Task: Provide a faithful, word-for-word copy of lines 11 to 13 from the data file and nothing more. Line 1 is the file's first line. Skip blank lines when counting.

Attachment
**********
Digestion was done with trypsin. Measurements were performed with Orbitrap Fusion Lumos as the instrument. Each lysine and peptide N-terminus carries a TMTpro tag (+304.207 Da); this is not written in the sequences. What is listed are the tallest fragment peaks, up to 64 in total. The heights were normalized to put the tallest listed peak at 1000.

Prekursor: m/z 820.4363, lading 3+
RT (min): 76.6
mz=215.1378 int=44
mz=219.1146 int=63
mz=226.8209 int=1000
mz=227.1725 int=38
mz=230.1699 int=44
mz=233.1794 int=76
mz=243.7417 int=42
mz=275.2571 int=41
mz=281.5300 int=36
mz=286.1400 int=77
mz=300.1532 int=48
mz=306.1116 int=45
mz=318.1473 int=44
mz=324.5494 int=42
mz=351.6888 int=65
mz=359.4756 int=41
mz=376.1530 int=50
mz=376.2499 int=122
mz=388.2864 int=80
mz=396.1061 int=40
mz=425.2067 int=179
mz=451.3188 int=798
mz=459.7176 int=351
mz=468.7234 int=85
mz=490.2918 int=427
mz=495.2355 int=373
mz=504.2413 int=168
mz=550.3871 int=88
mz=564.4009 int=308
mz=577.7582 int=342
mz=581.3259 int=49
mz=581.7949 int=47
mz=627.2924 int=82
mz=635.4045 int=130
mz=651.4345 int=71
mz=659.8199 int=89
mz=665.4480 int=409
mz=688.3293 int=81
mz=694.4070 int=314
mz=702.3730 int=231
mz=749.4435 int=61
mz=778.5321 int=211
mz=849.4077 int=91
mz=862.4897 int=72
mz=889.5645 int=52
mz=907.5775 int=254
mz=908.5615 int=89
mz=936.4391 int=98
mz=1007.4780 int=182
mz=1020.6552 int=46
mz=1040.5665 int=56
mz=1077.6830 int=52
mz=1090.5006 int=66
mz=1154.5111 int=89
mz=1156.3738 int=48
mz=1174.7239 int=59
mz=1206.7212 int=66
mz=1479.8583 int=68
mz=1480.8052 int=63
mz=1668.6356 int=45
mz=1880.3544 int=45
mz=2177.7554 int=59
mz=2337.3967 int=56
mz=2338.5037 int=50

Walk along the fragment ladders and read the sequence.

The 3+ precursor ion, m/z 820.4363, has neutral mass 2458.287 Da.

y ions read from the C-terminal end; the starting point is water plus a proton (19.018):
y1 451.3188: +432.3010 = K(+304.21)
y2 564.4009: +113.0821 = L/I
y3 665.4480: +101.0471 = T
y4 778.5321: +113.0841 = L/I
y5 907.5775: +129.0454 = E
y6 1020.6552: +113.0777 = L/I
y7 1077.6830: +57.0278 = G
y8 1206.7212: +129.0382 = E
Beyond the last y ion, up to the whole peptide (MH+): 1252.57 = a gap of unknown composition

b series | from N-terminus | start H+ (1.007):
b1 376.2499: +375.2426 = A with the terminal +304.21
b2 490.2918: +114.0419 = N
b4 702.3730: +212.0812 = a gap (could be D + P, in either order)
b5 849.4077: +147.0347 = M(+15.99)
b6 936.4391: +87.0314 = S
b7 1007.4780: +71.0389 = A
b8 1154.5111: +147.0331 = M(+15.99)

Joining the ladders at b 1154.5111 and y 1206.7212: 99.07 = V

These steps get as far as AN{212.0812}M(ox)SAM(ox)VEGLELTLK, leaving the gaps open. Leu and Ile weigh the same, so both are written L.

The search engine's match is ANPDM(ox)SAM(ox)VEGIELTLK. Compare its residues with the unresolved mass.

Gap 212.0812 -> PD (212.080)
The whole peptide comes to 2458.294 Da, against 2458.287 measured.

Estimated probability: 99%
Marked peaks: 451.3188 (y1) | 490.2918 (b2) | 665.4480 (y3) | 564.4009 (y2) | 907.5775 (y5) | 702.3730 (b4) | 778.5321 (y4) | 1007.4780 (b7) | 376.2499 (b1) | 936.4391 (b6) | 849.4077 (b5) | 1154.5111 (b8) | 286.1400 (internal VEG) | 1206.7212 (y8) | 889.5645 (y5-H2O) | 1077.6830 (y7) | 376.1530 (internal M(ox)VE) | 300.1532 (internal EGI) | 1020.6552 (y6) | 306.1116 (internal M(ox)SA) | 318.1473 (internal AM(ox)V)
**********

mz=275.2571 int=41
mz=281.5300 int=36
mz=286.1400 int=77